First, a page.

A Lawmaker’s Change of Heart
Richard Frank’s eye-opening account of “Zero Hour on Niihau” (July 2009) is even more remarkable with the perspective of the decade that followed.
Frank writes that California attorney general Earl Warren endorsed the mass evacuation of the Japanese in January 1942. Two years later he was governor when he buttressed his position: “If the Japs are released no one will be able to tell a saboteur from any other Jap.” Carey McWilliams, the longtime editor of The Nation, gave this assessment of the events: “No one person had more to do with bringing about the removal of the West Coast Japanese during World War II—citizens and aliens alike; men, women and children—than Mr. Warren.”
But this is the same Earl Warren who in 1953 would be appointed chief justice of the United States. In that role, he so inflamed public sentiment that the country was staked with billboards calling for his impeachment. Warren’s about-face on race led the court to a unanimous ruling that killed the separate-but-equal doctrine and desegregated public schools.
Unearthing Long-Buried Truths in Nanjing
Upon reading the September 2009 issue, I found out that the Japanese ambassador to the United States made a formal apology to the survivors of the Bataan Death March. It was a welcome sign of courage to face history and came “better late than never.”
On the other hand, as Mark Van Ells pointed out in his enlightening Time Travel article, Japan still downplays—and some there even deny—the Rape of Nanking (today Nanjing). This part of history had been largely left covered in dust for political reasons, and was brought up again only after the struggles between Communist China and the Nationalists in Taiwan settled down in the past couple decades. The Japanese government took good advantage of this situation.
The governments of the People’s Republic of China and the Republic of China (in Taiwan) protested when the Japanese tried to erase mentions of their brutality from their school textbooks. An atrocity is an atrocity, be there 1,000 victims or 1,000,000. Efforts from people like Mr. Van Ells, who strive for justice without bending to political and commercial interests, are still needed to bring out all the facts.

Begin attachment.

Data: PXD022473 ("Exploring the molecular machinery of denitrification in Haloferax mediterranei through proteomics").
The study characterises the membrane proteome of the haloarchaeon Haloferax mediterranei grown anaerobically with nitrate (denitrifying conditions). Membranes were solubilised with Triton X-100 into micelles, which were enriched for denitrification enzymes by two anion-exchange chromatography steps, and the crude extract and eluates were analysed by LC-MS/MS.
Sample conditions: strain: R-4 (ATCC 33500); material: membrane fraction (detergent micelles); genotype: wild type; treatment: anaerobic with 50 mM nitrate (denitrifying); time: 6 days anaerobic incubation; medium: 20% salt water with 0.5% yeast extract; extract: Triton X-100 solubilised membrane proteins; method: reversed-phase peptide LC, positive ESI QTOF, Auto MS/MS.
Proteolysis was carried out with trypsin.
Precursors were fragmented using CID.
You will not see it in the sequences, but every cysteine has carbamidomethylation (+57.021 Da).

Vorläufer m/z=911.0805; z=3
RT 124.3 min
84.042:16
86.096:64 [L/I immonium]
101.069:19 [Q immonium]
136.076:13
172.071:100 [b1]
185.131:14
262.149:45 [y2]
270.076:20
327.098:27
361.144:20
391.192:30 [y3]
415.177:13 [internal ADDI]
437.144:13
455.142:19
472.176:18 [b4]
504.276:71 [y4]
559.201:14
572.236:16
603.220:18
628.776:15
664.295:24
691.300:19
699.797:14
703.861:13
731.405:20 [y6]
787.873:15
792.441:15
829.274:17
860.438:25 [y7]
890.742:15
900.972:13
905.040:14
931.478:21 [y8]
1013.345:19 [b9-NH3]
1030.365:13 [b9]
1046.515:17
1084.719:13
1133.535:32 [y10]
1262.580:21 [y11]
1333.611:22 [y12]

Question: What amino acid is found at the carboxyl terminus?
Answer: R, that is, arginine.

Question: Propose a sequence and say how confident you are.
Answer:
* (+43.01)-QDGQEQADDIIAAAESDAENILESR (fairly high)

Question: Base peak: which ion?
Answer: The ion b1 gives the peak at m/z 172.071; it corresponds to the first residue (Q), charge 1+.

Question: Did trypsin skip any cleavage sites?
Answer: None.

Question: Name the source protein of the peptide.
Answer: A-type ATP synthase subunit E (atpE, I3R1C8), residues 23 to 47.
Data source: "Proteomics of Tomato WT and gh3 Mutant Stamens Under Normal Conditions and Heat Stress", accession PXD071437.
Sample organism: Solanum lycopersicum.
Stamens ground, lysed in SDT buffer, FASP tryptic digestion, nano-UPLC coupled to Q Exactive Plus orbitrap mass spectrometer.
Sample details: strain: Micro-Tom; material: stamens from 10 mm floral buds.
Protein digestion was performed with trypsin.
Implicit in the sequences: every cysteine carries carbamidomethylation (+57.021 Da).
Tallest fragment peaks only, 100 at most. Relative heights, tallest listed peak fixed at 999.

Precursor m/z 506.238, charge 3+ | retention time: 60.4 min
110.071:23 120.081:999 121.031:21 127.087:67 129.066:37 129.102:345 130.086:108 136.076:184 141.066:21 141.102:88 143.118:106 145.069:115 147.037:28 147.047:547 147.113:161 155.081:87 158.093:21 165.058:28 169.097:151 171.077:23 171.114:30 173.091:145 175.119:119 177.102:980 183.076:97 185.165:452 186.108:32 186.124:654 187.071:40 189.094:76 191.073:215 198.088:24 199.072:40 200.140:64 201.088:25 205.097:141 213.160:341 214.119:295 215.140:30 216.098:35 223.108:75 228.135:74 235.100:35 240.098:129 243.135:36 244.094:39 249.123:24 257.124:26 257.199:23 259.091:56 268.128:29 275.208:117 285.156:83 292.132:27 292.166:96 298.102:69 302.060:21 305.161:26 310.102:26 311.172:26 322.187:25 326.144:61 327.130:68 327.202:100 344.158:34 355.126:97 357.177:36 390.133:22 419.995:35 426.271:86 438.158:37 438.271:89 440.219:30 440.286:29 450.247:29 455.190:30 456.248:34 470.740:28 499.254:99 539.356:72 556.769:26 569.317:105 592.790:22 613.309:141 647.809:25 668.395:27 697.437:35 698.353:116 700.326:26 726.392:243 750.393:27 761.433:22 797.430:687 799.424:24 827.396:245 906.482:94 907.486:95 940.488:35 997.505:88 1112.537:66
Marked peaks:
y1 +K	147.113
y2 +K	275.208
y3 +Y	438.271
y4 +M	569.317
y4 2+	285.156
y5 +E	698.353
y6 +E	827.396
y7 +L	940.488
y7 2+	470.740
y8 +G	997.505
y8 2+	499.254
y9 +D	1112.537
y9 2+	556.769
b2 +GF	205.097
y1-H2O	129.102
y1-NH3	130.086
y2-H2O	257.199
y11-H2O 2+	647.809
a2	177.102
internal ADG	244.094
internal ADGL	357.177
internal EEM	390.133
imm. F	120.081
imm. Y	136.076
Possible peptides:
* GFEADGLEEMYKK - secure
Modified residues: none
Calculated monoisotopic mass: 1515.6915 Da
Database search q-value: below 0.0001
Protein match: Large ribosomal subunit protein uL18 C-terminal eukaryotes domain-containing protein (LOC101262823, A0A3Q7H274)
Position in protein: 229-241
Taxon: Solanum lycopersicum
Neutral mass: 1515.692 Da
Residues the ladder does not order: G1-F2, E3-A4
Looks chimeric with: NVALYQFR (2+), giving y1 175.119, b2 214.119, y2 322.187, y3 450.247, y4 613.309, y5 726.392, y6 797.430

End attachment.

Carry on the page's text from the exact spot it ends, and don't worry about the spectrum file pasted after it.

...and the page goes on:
As a long-time subscriber and a Chinese American, I salute your magazine for just this reason and will always enjoy reading it.
Follow the Leader
Enjoyed the latest issue and as always read it cover to cover. In the article “What If FDR Had Not Run for a Third Term?” (September 2009) the author wondered who would have been president following the deaths of Wendell Willkie and his running mate, Charles McNary, in October 1944 and February 1944, respectively, had they been elected to office in 1940. Until the ratification of the 25th Amendment in 1967, vice-presidential vacancies were not filled until the next election—so the secretary of state would have been next in line for the presidency.
Jeff Shaara’s series of World War II novels is no longer a trilogy, as stated on page 18 of the September 2009 issue; he has begun work on a book set in the Pacific. The jeep on page 27 was manufactured by Ford, not the American Bantam Car Company.
Originally published in the November 2009 issue of World War II. To subscribe, click here.